You probably think it sounds very far-fetched that a meteorite actually hits him in the head, but Alex, and the rest of the world, are just as shocked by it as you are. Alex and his meteorite become famous overnight, but unfortunately Alex also has to deal with some major medical issues because of it. And as if a smart, geeky kid doesn’t already feel like an outsider and get picked on at school, throw in a freak accident and some epileptic seizures and Alex was bound to be a bully target.

But the real story takes place after Alex, getting chased and bullied by some awful boys, meets Mr. Peterson, a cranky, old, Vietnam vet. To pay back a debt, Alex has to start helping Mr. Peterson, but this help turns into a real friendship where they bond over classical music and Kurt Vonnegut. I’m not going to tell you any of the circumstances that lead to Mr. Peterson being in an urn, but you will find out by the end and it comes about in a very interesting way that may make you question what you’d do for friendship.

This book is very quirky. One minute we’re getting a lesson on meteors, meteoroids, and meteorites, the next we’re learning all about Kurt Vonnegut’s works, and the next we’re given a long treatise on tarot card readings. We’re in Alex’s head a lot in this book, so when he’s researching his meteorite and his condition, we’re researching it. Sometimes this slowed down the book, especially in pivotal moments where I wanted to find out what was going to happen, but it was also really interesting. I can’t say I’ve learned so much about such a weird combination of materials all in one piece of fiction.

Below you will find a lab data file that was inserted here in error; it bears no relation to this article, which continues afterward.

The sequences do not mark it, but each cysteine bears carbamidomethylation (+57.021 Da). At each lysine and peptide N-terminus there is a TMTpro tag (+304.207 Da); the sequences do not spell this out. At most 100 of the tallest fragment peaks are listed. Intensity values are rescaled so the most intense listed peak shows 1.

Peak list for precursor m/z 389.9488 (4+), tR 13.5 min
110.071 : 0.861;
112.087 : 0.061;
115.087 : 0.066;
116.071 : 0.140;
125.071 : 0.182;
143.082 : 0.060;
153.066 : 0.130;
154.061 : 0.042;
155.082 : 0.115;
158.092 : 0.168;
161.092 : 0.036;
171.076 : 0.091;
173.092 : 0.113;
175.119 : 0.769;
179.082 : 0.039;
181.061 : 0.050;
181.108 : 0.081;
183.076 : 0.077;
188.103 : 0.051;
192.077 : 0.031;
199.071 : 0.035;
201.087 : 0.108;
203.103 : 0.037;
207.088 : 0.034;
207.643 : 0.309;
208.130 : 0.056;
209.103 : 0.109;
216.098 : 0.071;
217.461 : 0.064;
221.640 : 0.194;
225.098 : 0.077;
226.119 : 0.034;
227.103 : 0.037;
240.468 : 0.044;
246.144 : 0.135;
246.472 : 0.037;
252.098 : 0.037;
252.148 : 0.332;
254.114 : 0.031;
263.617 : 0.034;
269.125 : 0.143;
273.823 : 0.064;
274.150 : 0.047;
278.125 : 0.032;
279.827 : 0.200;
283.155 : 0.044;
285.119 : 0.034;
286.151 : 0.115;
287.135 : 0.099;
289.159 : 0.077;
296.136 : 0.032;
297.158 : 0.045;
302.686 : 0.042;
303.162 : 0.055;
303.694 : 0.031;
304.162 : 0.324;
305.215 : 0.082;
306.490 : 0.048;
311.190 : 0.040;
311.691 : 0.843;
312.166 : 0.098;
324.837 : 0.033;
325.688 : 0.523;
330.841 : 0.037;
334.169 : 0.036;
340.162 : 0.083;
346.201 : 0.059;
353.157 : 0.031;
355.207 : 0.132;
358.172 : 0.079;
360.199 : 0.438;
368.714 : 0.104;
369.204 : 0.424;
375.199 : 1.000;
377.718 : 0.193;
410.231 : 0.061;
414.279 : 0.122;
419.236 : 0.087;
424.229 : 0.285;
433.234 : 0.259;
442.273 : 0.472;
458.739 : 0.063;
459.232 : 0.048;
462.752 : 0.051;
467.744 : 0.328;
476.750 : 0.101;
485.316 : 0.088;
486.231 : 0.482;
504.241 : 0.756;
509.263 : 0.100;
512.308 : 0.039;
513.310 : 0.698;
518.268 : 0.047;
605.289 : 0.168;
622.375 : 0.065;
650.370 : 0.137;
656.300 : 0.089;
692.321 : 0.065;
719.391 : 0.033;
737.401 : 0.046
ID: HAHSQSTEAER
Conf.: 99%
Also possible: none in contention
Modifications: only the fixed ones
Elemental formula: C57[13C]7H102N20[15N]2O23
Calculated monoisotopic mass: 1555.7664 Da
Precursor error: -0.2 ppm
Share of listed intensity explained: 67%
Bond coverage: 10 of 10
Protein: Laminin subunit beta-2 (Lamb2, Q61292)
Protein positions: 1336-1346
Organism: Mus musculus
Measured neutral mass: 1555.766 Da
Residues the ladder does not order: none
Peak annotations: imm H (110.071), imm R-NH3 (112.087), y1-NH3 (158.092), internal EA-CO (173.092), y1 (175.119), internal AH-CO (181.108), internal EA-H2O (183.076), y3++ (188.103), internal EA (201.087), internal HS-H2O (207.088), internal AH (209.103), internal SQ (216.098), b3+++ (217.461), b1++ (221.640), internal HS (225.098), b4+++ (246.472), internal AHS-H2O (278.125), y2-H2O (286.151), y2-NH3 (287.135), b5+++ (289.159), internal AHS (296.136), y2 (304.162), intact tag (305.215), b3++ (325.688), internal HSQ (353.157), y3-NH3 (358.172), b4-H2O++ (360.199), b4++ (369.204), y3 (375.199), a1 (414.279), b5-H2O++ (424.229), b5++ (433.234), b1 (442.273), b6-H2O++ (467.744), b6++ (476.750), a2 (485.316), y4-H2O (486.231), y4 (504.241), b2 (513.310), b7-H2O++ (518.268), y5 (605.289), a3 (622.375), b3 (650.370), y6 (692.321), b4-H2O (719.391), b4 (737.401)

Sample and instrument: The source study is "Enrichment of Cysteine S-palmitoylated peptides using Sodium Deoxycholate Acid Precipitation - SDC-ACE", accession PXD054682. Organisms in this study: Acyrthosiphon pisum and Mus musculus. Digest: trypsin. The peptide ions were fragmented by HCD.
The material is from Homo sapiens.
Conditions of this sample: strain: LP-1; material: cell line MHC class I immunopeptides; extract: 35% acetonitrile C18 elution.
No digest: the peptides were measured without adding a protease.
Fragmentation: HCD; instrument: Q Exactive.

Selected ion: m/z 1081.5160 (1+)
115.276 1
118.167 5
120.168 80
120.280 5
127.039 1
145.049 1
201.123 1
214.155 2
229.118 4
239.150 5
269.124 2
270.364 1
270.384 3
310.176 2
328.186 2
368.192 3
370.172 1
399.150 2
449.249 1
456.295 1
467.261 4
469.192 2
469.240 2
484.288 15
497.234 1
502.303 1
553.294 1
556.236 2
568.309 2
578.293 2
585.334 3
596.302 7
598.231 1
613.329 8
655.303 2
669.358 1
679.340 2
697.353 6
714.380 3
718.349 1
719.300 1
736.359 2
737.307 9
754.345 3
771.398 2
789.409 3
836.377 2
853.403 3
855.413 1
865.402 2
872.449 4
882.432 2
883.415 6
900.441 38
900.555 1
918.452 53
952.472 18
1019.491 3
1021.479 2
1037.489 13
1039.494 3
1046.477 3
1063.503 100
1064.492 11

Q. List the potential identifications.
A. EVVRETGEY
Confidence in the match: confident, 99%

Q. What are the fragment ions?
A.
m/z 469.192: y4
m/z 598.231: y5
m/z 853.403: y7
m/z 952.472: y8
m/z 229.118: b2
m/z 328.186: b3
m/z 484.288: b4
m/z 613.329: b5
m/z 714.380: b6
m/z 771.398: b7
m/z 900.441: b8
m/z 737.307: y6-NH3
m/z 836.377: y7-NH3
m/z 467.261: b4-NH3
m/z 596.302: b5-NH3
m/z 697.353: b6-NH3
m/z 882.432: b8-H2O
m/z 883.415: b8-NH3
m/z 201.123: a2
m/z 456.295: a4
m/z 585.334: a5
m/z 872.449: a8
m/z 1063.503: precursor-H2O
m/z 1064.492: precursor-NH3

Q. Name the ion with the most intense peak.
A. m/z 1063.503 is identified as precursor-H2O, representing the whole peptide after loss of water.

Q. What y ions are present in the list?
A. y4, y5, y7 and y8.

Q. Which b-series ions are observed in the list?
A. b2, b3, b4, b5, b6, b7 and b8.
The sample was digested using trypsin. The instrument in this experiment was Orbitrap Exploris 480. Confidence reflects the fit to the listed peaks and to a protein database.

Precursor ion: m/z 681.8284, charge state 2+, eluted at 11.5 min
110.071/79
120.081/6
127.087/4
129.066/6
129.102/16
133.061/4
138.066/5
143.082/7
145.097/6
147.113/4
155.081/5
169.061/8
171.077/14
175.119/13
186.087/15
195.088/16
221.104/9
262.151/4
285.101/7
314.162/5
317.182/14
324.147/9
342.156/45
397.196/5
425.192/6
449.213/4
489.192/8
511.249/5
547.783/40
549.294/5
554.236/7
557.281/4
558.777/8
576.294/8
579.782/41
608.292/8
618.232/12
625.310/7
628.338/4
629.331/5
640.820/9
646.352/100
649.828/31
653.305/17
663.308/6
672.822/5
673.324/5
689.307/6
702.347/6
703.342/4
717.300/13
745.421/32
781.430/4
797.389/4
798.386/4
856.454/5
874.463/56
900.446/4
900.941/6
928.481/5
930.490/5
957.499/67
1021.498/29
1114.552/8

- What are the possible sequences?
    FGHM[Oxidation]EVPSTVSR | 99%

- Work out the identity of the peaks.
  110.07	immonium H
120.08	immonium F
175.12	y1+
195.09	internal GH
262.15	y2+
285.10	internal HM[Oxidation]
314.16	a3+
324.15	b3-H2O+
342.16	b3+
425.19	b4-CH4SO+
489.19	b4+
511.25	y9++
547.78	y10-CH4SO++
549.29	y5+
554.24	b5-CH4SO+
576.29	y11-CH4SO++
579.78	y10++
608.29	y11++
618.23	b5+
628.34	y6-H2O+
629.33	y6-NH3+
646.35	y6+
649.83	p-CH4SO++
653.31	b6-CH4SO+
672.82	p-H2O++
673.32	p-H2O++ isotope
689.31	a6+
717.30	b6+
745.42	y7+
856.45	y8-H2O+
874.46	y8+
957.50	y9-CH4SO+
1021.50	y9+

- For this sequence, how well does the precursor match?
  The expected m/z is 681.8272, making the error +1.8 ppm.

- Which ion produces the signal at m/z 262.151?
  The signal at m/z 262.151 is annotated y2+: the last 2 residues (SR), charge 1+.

The people in Alex’s life are also pretty quirky. Alex knows about tarot cards from his hippy, dippy, trippy mother who owns a shop where she reads cards and sells things like crystals, candles, and books about Wicca and astrology. She’s a really cool mother, even if Alex can’t always see it. Mr. Peterson is also pretty cool in that he’s at that great stage in life where he doesn’t give a damn what anyone think so he’s going to say and do any damn thing he pleases, including enjoying his daily dose of Mary Jane.

I really like stories of young people being taught lessons by ornery old folks. We’ve seen this before, this isn’t anything new, but for me it never gets old. The generational differences, the differences in experiences, and they way they grow and learn from each other is what draws me to these kinds of stories, and this is a great one. It’s about friendship, family, science, death, human rights, mathematics, religion, and a little bit of Kurt Vonnegut and I loved it.

Reviewed at Minnesota Reads.